The Downside
Using multiple inputs was my biggest frustration with this product. I experienced no issues with one input connected. As I added the iPod to the second input, I started to encounter some issues. First, the volume is reduced on both sources. It is a substantial decrease and something that required me to turn my iPod volume nearly all the way up to compensate. In addition to turning up the iPod volume, I also had to turn the Zvox volume up substantially higher than the CD player when the iPod input was playing. Second, I had to physically disconnect the iPod (not just pause it) from the back of the Zvox before I could hear the CD player again. Of course, when I did that it was as loud as a jetliner taking off in my ear. Occasionally, I would get a distorted signal that would break up and come back when the CD player was connected to the second input. I think some normalization of the input volumes and the presence of an explicit input selector switch (put it on the remote, too) may help the issue.

There were also some smaller issues that were of note, including the use of a clunky external power supply. I understand that this adds the flexibility to be portable, but it is ugly and heavy. A more slick power supply in a version two unit would be well appreciated. The feet of the cabinet were not well-attached and slid off during my tests. Maybe some stronger glue would fix the problem. The front two feet were actually missing from my test sample, which ended up being the source of a mystery rattle I was hearing in my tests. Some helpful number guides or frets on the subwoofer, PhaseCue and volume knobs would be helpful to easily reset to your home settings if you take it to the beach and change the settings. The use of RCA inputs would have been a better choice than the use of the mini-stereo plugs. Except for an iPod or portable CD player, most input devices will use RCAs, not stereo plugs. If you have more than one RCA device, you will need to buy a special cable to connect it to the Zvox.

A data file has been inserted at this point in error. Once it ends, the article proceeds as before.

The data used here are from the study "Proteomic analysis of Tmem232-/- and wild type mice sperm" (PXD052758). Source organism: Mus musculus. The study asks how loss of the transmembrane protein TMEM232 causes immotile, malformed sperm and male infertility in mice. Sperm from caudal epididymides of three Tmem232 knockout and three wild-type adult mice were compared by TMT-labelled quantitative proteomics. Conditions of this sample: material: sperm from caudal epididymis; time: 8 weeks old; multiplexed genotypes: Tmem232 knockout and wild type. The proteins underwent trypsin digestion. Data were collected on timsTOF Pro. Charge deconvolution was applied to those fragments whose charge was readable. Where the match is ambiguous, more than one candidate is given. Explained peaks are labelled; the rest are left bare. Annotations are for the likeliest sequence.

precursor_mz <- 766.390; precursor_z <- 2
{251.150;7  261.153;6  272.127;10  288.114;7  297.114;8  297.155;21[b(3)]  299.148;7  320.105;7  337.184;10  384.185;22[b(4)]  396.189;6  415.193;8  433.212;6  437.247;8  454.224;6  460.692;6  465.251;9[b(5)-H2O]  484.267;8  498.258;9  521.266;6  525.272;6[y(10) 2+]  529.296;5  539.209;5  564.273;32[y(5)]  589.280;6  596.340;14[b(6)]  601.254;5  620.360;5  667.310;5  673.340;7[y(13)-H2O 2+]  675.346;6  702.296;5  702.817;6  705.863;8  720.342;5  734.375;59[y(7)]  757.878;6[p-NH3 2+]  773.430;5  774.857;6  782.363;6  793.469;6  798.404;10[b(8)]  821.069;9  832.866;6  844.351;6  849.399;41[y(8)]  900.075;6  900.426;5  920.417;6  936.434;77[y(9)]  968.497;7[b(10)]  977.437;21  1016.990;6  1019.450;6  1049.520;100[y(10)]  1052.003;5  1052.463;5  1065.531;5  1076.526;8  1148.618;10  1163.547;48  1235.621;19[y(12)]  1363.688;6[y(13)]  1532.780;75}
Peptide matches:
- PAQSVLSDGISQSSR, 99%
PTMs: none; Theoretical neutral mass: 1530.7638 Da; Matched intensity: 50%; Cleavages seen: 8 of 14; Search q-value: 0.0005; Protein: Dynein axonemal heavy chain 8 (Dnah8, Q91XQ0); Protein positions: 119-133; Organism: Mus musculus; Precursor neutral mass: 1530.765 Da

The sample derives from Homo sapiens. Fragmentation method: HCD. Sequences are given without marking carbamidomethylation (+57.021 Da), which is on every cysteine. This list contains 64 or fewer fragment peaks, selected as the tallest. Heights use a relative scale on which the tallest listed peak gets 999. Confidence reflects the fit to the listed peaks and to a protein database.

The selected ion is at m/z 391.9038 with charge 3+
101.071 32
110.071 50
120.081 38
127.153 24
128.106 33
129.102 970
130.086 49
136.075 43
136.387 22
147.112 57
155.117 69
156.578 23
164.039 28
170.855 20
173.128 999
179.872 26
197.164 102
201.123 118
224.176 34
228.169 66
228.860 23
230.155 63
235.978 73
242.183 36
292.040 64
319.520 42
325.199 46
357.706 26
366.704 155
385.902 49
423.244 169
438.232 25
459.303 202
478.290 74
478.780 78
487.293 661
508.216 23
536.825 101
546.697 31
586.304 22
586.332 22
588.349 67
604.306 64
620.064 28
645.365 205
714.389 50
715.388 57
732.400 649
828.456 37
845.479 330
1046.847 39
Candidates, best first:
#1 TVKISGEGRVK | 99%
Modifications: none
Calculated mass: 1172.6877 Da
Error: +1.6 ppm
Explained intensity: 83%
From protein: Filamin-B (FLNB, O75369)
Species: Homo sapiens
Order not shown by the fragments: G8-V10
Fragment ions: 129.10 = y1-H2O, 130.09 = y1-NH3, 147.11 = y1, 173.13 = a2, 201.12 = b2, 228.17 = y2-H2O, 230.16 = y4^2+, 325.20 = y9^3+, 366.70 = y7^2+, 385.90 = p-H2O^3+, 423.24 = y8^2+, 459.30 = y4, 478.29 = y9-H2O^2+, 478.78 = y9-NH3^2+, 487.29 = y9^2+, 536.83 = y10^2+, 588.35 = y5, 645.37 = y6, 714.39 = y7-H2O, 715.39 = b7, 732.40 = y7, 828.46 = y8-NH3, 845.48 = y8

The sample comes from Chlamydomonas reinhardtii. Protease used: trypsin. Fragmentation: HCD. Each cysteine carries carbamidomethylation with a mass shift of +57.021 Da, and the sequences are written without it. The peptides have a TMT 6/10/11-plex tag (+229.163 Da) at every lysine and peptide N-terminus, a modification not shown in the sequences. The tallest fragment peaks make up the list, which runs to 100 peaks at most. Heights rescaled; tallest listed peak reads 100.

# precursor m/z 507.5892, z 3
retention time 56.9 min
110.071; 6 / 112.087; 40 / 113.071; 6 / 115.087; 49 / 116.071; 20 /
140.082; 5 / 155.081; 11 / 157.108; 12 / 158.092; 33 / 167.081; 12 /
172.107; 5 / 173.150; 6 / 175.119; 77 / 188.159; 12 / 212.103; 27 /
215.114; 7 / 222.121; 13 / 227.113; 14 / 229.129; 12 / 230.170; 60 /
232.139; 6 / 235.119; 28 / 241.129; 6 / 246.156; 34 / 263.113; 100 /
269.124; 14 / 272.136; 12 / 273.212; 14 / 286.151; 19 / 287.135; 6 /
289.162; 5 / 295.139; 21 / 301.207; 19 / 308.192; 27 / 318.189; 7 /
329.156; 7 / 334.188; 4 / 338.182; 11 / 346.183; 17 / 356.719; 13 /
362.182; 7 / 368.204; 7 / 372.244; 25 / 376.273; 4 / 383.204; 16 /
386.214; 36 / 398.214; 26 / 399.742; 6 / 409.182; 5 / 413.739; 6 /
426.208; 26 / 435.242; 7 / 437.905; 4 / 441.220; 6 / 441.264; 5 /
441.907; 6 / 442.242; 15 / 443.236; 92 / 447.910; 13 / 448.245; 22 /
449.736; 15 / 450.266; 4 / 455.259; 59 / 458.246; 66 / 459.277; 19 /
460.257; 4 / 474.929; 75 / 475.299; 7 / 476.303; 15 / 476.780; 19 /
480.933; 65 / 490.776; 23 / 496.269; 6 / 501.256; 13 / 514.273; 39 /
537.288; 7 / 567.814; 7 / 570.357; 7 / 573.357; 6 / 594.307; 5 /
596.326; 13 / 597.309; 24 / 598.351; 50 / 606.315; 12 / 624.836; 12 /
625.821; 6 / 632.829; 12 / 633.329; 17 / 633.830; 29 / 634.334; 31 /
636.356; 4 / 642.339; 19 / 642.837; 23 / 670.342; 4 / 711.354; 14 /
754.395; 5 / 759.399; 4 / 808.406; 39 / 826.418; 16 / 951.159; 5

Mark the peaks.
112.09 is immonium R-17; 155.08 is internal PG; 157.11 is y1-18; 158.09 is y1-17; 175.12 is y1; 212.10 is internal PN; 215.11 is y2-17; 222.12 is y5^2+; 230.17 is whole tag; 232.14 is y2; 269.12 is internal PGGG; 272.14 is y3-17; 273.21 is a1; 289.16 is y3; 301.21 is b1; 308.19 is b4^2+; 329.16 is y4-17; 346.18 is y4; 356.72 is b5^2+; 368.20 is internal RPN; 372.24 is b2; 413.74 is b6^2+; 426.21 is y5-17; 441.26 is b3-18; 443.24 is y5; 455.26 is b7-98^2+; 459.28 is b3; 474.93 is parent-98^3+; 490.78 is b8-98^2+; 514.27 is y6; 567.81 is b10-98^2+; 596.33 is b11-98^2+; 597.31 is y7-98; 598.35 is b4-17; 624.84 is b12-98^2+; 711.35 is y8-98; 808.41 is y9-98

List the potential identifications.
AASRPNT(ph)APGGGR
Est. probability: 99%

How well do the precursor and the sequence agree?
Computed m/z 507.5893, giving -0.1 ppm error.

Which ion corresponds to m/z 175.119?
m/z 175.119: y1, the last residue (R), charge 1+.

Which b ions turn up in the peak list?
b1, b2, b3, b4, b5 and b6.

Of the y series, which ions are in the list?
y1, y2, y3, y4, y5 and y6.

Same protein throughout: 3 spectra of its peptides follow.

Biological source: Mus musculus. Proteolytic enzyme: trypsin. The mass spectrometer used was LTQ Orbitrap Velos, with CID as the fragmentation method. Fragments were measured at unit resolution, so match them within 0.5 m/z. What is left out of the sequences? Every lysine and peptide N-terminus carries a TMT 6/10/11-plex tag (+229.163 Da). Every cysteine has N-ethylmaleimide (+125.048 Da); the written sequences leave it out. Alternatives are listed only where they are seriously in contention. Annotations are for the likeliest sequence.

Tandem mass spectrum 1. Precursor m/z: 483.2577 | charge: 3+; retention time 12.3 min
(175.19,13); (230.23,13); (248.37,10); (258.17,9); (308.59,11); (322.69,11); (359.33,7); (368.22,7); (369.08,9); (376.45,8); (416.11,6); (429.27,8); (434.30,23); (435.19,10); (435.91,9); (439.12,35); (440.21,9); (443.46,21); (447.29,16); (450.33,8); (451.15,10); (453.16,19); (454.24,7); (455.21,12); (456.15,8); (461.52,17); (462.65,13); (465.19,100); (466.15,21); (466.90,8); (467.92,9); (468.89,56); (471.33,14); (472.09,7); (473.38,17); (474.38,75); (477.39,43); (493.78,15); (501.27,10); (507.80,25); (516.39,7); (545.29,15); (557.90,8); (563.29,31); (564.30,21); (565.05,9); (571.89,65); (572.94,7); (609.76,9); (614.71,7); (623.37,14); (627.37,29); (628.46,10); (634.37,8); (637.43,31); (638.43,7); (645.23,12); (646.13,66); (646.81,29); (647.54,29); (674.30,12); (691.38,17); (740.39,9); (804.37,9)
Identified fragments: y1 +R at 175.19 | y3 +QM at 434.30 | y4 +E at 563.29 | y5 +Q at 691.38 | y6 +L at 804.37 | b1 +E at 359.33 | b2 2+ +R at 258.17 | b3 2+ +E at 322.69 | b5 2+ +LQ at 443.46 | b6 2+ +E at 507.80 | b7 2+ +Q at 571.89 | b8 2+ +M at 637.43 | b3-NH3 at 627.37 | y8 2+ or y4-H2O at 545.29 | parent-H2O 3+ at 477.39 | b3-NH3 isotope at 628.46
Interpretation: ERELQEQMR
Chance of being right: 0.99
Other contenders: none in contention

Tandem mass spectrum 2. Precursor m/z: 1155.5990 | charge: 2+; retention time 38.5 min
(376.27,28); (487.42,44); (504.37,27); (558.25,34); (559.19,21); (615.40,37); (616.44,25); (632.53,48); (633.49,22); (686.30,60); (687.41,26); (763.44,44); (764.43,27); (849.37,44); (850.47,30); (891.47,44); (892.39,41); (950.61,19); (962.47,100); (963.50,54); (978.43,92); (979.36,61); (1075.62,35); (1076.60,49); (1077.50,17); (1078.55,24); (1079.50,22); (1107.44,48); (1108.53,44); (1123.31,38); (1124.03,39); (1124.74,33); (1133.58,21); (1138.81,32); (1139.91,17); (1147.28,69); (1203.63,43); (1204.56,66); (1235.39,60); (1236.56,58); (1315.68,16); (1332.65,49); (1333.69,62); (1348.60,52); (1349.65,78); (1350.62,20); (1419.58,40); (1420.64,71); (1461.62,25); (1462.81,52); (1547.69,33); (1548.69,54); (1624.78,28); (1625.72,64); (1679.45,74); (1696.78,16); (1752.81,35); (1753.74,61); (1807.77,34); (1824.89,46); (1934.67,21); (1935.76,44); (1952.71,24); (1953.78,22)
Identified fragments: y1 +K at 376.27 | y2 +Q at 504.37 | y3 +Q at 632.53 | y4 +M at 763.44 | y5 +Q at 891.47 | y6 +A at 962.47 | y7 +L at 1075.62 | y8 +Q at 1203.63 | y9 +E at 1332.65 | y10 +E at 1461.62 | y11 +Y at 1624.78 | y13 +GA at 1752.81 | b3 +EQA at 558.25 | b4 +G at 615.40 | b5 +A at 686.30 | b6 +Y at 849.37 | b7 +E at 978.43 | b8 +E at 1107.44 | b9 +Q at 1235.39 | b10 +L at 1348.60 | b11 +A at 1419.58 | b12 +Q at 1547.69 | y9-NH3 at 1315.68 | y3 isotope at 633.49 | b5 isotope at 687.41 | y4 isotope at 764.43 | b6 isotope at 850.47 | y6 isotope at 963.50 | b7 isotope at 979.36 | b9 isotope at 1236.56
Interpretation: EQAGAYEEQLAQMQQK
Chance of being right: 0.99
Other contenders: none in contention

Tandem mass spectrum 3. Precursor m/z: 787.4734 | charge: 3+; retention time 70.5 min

As people continue to invest in increasingly high-performance home theaters, they will also want to find ways to get that sound into their lives outside of their darkened theater rooms. The Zvox mini screams for applications such as desktops, vacation homes, guest rooms, hotel rooms (it sounds 10 times better than a Bose Wave Radio for less than half the price) and beyond. With the introduction of the Zvox Mini music system, better sound can be easily had by all at an affordable price. The Zvox is easy to set up, small, portable and versatile. Now you can experience better-sounding television, music and movies without having to spend a lot or take the time learning how to set up a complicated receiver. No bigger than a cigar box, the Zvox Mini packs a large enough punch to fill any small to medium-sized room with high fidelity music. Best of all, you can enjoy the same sound at home or take it with you on the road. Seemingly, a performance this good at this price in a component this small should be impossible. It’s not – the Zvox Mini is a winner.
Manufacturer ZVOX
Model Mini Speaker System
Reviewer Matthew Evert